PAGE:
Sunday, 25 December 2011
Thursday, 15 December 2011
Three Amish women yearn for the perfect wedding.
"A Perfect Plan" by Beth Wiseman
Priscilla King has been planning to marry Chester Lapp since she was sixteen years old, and when Chester proposes on Priscilla’s nineteenth birthday, wedding plans begin immediately. What wasn't planned was all the problems the couple encounters as their big day approaches. A house disaster, a ruined wedding dress, and a sick attendant all make the couple wonder if God's sending them signs to call things off.
"The Perfect Match" by Kathleen Fuller
Naomi Fisher has had great success at matchmaking her family members and friends. Now with her sister’s wedding right around the corner, Naomi wonders why she’s able to find husbands for her friends and family, but not one for herself.
"The Perfect Secret" by Kelly Long
Rose Bender has recently become engaged to handsome but somber Luke Raber. She agrees out of a sense of duty and a willingness to settle for solid friendship as a basis for the engagement. But as she watches her friend's excitement over her soon-to-be wedding, Rose wonders if there shouldn’t be more to her relationship with Luke. She begins to examine Luke and his life more closely and is amazed when she stumbles upon an exciting, secret side of him that engages her mind and heart.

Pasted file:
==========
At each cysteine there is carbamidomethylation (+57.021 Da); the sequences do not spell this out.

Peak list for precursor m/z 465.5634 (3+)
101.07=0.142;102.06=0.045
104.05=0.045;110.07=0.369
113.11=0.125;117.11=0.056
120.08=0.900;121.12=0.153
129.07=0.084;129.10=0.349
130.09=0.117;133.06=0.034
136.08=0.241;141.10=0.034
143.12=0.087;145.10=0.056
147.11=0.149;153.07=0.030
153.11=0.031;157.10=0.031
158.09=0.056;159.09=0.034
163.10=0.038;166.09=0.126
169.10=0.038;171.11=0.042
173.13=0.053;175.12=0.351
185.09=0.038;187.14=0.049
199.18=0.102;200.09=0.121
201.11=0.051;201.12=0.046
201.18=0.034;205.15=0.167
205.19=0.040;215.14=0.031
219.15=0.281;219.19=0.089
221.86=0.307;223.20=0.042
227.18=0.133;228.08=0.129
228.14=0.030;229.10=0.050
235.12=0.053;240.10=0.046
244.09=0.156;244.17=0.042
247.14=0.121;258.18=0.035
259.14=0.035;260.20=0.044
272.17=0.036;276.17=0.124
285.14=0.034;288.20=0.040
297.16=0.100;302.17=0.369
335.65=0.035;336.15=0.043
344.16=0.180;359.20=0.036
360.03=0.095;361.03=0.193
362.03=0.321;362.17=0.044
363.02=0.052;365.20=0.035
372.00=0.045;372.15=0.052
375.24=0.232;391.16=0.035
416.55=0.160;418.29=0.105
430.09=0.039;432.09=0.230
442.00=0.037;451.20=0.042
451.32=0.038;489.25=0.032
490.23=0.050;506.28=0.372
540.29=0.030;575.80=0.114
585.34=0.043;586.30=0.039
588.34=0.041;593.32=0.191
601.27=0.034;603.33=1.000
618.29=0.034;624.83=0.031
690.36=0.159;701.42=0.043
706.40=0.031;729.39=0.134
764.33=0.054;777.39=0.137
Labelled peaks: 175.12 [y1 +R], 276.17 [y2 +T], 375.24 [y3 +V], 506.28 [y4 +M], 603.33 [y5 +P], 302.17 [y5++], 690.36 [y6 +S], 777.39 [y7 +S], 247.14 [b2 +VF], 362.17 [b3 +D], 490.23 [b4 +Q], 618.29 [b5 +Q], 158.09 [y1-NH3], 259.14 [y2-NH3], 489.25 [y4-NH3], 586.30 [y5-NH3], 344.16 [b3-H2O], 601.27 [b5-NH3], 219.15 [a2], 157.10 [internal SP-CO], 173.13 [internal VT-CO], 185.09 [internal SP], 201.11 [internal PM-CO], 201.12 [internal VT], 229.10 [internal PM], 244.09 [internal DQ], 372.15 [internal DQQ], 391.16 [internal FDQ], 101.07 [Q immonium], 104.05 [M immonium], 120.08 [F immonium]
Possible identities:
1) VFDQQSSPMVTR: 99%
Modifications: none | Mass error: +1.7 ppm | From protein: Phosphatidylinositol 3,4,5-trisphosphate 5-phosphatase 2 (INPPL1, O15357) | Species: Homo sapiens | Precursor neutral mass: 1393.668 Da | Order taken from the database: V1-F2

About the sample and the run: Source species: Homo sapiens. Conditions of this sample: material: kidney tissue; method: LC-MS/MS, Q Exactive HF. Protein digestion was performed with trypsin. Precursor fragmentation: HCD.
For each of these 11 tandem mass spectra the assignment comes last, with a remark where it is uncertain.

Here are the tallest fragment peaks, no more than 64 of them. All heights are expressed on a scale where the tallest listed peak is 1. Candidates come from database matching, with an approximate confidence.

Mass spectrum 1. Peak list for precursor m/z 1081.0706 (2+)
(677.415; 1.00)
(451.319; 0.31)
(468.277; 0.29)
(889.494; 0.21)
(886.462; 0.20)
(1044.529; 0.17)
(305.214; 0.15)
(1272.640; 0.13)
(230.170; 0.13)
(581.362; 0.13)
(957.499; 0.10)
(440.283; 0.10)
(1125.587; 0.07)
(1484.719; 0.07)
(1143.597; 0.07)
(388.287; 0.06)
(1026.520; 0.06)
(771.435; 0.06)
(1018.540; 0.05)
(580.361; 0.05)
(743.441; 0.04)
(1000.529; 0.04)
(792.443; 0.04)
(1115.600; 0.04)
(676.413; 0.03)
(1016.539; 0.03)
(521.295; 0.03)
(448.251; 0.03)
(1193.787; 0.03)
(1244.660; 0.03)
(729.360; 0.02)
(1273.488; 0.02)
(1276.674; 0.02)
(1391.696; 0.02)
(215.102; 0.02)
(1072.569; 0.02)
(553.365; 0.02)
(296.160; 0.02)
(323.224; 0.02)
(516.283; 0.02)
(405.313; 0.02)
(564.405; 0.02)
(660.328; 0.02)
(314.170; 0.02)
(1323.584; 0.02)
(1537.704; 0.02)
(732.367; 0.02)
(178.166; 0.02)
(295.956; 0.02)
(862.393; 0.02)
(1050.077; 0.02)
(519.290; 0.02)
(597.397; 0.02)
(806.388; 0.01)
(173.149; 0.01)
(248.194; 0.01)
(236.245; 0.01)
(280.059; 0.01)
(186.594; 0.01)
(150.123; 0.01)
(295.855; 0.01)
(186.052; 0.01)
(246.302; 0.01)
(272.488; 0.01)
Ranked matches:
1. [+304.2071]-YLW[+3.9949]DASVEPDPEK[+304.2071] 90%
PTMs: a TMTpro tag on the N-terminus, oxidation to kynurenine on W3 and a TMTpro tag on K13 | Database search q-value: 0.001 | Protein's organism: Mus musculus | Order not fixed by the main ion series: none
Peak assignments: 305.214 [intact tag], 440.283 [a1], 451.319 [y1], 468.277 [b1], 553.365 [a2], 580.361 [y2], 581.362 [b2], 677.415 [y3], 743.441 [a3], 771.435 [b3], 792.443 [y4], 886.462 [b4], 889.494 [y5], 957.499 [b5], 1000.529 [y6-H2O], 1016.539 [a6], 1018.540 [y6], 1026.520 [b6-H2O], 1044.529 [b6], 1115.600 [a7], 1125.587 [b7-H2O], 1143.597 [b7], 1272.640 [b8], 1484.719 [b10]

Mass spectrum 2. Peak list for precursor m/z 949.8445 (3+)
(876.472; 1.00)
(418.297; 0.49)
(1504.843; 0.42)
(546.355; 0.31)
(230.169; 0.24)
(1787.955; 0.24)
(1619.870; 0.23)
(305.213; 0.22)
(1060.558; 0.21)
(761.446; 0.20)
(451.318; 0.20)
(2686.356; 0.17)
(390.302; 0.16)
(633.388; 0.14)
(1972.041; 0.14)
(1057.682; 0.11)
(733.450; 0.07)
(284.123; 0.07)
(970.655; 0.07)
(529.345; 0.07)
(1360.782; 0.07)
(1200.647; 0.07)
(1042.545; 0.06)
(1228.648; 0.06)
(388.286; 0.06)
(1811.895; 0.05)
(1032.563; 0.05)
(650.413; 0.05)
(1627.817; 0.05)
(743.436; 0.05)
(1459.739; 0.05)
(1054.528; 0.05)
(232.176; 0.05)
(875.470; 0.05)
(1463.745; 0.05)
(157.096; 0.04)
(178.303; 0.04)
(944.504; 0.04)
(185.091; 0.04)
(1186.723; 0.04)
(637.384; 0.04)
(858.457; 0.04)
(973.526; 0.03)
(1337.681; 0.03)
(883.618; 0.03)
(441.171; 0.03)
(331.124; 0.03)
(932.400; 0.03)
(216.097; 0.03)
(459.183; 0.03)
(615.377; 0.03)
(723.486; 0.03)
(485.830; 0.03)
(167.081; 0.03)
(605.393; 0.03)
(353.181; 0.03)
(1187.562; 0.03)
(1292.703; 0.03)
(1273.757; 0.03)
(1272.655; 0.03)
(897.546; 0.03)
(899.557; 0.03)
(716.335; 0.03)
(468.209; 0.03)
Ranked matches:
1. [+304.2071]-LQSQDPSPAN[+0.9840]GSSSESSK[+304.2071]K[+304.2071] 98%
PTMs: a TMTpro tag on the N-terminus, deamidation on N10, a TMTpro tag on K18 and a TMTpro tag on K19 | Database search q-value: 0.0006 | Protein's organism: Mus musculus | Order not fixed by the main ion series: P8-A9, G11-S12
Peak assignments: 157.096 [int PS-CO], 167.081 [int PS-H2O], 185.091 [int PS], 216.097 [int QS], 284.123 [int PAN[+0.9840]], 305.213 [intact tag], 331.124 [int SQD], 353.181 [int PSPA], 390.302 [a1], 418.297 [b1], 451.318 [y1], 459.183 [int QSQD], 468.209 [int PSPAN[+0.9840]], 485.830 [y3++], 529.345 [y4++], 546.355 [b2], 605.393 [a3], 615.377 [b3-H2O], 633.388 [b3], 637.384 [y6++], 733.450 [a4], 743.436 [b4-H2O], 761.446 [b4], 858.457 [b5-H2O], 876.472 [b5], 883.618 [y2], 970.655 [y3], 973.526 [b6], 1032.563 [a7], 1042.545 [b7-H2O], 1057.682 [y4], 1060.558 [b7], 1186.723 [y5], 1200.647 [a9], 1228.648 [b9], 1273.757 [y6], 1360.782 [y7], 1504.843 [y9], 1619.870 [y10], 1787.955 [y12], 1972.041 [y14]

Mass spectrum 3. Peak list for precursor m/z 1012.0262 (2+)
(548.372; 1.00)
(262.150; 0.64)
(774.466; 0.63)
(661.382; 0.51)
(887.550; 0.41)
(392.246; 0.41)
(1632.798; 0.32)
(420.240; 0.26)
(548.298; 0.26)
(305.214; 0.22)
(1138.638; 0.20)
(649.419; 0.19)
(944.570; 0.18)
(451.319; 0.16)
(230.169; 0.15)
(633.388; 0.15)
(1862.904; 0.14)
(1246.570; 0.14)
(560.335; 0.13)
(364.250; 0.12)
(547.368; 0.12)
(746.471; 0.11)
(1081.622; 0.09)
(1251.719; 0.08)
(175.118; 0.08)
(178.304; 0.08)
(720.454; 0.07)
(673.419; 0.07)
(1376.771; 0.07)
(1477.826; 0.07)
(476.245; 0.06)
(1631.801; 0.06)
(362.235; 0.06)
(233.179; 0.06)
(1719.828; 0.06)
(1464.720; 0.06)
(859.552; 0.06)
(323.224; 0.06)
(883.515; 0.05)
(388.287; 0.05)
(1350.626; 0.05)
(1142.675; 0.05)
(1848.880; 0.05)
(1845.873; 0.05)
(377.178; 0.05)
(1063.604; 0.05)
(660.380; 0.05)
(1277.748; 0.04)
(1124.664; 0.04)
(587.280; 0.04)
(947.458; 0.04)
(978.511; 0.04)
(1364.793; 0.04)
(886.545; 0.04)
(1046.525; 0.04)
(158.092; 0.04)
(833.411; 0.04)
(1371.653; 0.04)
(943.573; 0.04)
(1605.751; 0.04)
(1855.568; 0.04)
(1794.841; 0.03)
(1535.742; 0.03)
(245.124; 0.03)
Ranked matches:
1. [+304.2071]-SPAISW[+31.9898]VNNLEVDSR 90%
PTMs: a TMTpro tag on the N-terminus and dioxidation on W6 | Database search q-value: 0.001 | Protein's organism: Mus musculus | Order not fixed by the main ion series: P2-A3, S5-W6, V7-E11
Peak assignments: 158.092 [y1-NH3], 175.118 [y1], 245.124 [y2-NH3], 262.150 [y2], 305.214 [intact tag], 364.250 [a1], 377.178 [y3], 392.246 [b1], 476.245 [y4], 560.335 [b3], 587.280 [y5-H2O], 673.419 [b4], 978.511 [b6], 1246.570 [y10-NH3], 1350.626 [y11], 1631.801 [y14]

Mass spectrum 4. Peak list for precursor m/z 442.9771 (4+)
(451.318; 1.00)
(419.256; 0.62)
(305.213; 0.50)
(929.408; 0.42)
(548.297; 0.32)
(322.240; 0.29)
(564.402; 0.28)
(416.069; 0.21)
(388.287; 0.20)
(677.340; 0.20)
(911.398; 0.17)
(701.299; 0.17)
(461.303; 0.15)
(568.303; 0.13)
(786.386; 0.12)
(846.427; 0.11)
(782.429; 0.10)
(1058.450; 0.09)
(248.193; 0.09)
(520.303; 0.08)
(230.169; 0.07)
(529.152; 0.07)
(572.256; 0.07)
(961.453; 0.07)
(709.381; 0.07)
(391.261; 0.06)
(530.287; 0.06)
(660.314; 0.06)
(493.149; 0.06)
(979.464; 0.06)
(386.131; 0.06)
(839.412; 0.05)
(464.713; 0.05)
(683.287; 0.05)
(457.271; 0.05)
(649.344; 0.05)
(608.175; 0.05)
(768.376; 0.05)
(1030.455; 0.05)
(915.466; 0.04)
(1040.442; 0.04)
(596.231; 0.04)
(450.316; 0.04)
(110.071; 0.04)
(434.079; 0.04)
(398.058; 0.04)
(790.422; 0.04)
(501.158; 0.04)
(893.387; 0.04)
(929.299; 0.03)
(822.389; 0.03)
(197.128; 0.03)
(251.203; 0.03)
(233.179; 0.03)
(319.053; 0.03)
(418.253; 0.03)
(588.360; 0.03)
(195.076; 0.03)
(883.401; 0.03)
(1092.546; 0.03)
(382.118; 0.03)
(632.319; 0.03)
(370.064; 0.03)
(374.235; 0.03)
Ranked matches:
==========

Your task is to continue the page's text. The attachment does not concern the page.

As you can see by the publisher's description of this book, it actually contains three separate novellas, written by three separate authors. But don't let that distract you from going out and buying it! Each novella contains strong and believable characters whose stories are entwined and wrap around each other, creating a thoroughly enjoyable and complete work.While each novella focuses on a different couple the story does not get confusing and flows smoothly, helped by the fact that the three brides are from the same small tight-knit community.
I have to admit that I am an avid fan of Amish fiction and thoroughly enjoyed this book, I am certain that other fans of the genre will as well. Newcomers to the genre will find the glossary at the front of the book to be helpful as it is full of the definitions of basic Amish terms and phrases that are scattered through-out the three novellas. Something I appreciate with many Amish fiction writers (and these ladies are no different) is that they put genuine recipes used by Amish communities in the back of their books. I have to say that the Outrageous Chocolate Chip Cookie recipe looks divine, and I can't wait to try it out ... one day! Or the Amish Blueberry Cobbler, which looks equally delicious!
Note: I received this book free from the publisher through the booksneeze.com book review bloggers program. I am not required to give a positive review, just an honest one. The opinions expressed are my own.